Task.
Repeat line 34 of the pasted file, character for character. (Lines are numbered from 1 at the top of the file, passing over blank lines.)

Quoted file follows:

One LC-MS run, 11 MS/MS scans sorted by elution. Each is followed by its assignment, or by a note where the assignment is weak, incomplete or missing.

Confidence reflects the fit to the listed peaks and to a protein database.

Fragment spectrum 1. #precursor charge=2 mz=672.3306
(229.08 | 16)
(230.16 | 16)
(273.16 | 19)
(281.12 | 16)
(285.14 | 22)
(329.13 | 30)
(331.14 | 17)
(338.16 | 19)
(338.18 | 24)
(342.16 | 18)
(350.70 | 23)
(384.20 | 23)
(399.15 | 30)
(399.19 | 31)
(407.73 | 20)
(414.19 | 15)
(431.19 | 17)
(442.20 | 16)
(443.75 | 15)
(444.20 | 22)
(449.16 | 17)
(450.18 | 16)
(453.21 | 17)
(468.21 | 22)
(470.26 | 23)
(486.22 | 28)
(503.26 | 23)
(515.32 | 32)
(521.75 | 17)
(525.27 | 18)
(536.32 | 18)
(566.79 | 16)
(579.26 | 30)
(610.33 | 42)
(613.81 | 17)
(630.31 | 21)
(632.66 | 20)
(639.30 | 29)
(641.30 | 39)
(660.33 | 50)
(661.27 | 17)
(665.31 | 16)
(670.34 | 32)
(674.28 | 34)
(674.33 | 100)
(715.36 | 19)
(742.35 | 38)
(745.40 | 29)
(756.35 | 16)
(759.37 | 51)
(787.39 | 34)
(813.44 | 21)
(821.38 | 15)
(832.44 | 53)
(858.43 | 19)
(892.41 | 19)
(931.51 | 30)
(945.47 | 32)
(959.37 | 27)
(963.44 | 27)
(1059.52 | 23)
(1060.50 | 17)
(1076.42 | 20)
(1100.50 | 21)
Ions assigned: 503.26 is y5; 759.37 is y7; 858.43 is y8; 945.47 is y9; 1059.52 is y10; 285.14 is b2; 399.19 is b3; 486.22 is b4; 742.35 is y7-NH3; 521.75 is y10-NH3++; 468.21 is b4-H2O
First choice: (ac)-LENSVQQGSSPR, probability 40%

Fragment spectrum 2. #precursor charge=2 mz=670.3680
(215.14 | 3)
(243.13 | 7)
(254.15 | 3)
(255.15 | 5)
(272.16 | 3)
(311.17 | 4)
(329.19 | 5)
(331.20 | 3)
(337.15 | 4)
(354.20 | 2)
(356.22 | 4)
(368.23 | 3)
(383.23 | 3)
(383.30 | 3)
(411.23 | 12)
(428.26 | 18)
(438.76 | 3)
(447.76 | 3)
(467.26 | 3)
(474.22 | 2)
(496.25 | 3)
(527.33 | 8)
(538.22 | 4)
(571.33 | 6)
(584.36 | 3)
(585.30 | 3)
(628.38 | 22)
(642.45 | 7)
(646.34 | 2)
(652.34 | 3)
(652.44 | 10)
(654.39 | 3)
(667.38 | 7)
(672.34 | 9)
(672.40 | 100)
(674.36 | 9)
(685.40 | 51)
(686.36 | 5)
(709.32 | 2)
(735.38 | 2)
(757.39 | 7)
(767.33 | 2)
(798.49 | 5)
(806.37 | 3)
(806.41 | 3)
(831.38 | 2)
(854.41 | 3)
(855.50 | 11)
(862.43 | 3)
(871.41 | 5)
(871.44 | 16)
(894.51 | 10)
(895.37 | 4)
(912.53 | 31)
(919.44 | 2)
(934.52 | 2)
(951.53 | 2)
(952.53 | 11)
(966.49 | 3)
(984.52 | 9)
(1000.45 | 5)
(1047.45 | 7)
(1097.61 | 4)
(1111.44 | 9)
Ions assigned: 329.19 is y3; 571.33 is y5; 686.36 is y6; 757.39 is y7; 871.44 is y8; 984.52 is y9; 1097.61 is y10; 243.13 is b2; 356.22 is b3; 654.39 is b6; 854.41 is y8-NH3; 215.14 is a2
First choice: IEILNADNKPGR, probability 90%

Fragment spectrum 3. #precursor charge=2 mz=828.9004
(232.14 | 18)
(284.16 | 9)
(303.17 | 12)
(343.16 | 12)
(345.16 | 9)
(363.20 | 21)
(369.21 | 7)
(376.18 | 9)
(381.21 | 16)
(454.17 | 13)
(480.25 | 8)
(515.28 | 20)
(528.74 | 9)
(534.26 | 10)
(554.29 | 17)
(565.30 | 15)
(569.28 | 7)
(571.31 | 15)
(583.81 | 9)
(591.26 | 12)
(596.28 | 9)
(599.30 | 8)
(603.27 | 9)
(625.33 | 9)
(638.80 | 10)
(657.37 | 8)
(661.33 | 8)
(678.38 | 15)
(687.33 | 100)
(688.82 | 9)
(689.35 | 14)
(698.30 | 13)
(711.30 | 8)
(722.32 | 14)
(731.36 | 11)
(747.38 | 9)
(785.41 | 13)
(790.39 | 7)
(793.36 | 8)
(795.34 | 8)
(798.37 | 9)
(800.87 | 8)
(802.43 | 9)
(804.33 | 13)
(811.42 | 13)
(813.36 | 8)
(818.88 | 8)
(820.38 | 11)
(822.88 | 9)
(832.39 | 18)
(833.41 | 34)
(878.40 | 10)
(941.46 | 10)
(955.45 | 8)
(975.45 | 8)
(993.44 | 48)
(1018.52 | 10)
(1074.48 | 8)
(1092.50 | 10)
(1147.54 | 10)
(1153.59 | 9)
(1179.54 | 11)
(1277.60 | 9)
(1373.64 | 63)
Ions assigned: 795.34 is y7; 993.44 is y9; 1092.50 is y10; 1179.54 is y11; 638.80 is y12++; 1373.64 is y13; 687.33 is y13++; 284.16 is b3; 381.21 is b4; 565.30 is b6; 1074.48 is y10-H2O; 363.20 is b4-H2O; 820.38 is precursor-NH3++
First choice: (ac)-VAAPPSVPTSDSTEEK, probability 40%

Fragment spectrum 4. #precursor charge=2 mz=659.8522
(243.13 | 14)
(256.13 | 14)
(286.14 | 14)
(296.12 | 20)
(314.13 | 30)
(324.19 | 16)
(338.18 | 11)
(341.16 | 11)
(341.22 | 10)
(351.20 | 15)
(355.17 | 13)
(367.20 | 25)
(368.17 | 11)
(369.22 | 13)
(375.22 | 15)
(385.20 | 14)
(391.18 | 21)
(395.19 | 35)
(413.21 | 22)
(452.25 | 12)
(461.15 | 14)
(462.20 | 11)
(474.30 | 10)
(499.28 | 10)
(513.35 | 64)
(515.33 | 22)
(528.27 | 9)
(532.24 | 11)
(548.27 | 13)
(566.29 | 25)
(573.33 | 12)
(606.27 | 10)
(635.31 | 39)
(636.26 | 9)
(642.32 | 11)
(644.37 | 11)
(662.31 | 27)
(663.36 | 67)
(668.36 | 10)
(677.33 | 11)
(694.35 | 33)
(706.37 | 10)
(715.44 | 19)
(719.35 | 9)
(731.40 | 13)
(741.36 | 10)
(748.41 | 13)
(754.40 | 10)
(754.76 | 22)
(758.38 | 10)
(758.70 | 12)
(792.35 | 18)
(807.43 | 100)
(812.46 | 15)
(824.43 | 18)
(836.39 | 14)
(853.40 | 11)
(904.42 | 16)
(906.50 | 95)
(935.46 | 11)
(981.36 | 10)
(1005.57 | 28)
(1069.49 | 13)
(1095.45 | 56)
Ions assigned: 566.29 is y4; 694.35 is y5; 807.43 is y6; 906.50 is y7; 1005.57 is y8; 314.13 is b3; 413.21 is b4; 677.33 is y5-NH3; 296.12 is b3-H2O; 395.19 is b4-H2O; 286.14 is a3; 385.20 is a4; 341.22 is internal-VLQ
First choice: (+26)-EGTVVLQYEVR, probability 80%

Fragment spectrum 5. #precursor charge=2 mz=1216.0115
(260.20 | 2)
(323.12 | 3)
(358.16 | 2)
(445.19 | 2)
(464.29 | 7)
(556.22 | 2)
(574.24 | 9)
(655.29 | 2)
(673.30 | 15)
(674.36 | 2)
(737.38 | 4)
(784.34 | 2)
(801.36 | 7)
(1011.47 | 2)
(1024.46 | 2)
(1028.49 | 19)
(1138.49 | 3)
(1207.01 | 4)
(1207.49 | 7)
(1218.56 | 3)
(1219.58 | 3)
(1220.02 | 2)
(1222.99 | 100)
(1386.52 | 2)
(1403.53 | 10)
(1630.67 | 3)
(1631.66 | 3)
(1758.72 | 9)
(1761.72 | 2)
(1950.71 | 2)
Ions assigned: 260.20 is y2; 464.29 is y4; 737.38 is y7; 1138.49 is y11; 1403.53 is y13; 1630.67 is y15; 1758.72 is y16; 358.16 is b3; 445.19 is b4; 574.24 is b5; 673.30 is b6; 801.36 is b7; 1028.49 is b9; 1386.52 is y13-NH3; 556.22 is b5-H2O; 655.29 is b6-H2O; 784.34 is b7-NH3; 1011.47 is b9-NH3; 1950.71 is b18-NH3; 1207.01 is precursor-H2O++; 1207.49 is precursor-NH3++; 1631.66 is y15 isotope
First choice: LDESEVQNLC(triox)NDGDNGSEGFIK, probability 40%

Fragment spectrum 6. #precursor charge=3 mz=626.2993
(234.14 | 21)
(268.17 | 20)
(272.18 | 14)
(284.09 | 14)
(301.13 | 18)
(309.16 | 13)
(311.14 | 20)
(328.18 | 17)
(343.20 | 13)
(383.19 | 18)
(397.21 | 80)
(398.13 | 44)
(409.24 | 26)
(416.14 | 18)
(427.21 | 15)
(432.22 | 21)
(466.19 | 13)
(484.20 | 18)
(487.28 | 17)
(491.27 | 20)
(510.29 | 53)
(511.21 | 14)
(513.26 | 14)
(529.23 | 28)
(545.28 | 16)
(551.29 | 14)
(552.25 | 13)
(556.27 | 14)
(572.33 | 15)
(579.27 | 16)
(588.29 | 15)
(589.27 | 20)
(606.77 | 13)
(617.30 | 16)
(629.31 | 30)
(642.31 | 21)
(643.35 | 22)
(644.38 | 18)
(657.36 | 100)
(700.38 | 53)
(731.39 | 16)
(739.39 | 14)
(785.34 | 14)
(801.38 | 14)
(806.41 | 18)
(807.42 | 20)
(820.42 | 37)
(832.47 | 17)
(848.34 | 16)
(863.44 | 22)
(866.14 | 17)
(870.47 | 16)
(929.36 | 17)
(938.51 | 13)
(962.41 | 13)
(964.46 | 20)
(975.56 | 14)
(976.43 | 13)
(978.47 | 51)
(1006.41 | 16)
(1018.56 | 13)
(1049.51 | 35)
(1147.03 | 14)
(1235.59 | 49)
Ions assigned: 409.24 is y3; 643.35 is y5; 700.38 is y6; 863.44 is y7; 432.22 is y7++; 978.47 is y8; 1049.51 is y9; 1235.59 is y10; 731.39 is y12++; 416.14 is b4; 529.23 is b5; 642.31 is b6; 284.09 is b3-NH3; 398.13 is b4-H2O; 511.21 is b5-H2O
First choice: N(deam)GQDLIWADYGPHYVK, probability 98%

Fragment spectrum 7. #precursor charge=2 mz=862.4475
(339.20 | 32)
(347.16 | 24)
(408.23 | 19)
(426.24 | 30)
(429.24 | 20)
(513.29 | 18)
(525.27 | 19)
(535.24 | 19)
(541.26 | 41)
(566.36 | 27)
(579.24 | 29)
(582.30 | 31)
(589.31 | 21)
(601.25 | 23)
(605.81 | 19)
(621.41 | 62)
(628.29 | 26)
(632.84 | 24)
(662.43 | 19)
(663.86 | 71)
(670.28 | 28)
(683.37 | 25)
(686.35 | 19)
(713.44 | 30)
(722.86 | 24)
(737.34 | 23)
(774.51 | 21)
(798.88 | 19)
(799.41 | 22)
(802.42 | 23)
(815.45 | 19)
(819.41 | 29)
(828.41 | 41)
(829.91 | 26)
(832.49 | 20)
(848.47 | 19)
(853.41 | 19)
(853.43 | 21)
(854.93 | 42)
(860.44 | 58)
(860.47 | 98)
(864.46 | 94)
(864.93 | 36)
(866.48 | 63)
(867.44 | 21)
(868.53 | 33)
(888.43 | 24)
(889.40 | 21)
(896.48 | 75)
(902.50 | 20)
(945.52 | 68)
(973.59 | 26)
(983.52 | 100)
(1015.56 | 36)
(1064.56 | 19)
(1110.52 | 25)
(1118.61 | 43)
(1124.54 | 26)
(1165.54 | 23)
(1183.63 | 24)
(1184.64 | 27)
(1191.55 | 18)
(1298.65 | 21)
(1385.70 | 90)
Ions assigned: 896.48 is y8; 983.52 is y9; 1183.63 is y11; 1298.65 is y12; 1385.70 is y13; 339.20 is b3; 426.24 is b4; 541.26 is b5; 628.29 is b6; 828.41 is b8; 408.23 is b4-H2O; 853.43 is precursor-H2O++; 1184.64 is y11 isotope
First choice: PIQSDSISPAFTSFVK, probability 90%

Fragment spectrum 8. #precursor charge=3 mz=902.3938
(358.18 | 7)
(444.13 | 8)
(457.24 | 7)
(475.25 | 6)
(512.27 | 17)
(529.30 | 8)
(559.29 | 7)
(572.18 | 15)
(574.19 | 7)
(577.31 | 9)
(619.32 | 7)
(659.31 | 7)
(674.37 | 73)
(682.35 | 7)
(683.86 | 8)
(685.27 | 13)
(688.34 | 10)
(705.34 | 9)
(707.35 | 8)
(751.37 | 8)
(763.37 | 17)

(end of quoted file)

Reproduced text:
(536.32 | 18)